[llvm-dev] [lldb-dev] RFC: libtrace
Jason Molenda via llvm-dev
llvm-dev at lists.llvm.org
Tue Jun 26 14:29:00 PDT 2018
> On Jun 26, 2018, at 2:00 PM, Jim Ingham via lldb-dev <lldb-dev at lists.llvm.org> wrote:
>> * unwinding and backtrace generation
> Jason says this will be somewhat tricky to pull out of lldb. OTOH much of the complexity of unwind is reconstructing all the non-volatile registers, and if you don't care about values, you don't really need that. So some kind of lightweight pc/sp only backtrace would be more appropriate, and probably faster for your needs.
If it were me & performance were the utmost concern, and I had a restricted platform set that I needed to support where I can assume the presence of eh_frame and that it is trustworthy in prologue/epilogues, then I'd probably just write a simple Unwind/RegisterContext plugin pair that exclusively live off of that.
If it's just stack walking, and we can assume no omit-frame-pointer code and we can assume the 0th function is always stopped in a non-prologue/epilogue location, then even simpler would be the old RegisterContextMacOSXFrameBackchain plugin would get you there. That's what we used before we had the modern unwind/registercontext plugin that we use today. It doesn't track spilled registers at all, it just looks for saved pc/framepointer values on the stack.
A general problem with stopping the inferior process and examining things is that it is slow. Even if you use a NativeHost approach and get debugserver/lldb-server out of the equation, if you stop in a hot location it's very difficult to make this performant. We've prototyped things like this in the past and it was always far too slow. I don't know what your use case looks like, but I do worry about having one process controlling an inferior process in general for fast-turnaround data collection/experiments, it doesn't seem like the best way to go about it.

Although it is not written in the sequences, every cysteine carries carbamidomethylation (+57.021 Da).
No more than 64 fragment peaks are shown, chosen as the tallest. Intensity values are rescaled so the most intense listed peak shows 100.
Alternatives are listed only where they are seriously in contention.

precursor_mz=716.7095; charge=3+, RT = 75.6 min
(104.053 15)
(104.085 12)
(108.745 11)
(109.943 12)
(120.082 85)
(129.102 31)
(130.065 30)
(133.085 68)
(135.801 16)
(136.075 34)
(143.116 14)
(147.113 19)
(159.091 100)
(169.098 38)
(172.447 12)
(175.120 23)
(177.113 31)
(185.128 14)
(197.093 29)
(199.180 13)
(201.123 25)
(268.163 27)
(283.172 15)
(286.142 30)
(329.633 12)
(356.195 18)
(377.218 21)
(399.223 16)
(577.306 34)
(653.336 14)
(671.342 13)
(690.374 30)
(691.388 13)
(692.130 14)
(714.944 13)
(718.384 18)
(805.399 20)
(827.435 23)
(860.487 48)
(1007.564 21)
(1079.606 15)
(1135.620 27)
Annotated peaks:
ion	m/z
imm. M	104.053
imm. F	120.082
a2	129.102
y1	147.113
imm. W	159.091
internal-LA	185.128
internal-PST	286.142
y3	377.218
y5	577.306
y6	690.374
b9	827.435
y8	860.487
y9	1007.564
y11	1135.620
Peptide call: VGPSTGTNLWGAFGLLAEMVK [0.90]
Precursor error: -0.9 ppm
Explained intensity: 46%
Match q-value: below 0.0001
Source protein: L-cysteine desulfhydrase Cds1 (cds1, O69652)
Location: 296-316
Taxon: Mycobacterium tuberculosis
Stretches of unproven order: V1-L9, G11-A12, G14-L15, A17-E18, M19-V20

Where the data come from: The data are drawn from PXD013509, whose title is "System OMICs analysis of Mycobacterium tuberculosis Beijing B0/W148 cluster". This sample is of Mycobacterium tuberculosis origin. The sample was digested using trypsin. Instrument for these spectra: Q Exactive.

>>> At the same time we think that in doing so we can break things up into more granular pieces, ultimately exposing a larger testing surface and enabling us to create exhaustive tests, giving LLDB more fine grained testing of important subsystems.
>> Are you thinking of the new utility as something that would naturally live in llvm/tools or as something that would live in the LLDB repository?
>> I would rather put it under LLDB and then link LLDB against certain pieces in cases where that makes sense.
>>> A good example of this would be LLDB’s DWARF parsing code, which is more featureful than LLVM’s but has kind of evolved in parallel. Sinking this into LLVM would be one early target of such an effort, although over time there would likely be more.
>> As you are undoubtedly aware we've been carefully rearchitecting LLVM's DWARF parser over the last few years to eventually become featureful enough so that LLDB could use it, so any help on that front would be most welcome. As long as we are careful to not regress in performance/lazyness, features and fault-tolerance, deduplicating the implementations can only be good for LLVM and LLDB.
>> Yea, this is the general idea. Has anyone actively been working on this specific effort recently? To my knowledge someone started and then never finished, but the efforts also never made it upstream, so my understanding is that it's a goal, but one that nobody has made significant headway on.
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